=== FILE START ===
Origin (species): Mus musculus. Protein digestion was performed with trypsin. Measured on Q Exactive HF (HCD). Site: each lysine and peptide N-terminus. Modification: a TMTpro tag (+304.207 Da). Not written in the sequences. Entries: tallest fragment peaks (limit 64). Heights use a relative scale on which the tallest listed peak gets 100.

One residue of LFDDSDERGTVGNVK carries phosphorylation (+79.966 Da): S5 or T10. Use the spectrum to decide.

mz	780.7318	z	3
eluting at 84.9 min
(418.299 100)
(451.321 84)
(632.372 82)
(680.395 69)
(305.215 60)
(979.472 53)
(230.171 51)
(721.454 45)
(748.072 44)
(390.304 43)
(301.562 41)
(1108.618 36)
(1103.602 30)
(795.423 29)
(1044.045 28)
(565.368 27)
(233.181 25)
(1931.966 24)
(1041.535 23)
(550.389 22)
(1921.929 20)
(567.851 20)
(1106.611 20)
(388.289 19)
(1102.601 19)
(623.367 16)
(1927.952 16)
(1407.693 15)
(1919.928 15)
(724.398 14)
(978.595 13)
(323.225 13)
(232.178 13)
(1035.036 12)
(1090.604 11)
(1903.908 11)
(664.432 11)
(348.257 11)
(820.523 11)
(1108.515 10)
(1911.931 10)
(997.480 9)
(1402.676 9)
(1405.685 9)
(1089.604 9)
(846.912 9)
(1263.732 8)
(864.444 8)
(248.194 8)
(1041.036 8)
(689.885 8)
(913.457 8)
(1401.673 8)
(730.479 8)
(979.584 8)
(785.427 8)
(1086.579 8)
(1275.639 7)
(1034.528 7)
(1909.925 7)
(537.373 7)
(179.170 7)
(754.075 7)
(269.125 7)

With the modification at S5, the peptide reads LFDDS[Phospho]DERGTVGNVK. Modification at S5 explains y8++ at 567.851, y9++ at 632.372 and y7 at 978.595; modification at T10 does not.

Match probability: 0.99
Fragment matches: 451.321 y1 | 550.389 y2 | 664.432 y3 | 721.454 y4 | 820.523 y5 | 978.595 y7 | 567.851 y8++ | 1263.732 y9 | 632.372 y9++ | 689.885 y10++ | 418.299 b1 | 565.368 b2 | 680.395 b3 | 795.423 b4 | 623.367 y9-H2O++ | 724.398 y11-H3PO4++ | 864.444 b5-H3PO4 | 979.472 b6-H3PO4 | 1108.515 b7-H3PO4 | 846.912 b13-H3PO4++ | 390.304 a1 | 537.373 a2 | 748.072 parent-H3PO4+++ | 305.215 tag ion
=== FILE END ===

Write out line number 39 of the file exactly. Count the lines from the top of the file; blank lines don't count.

(1090.604 11)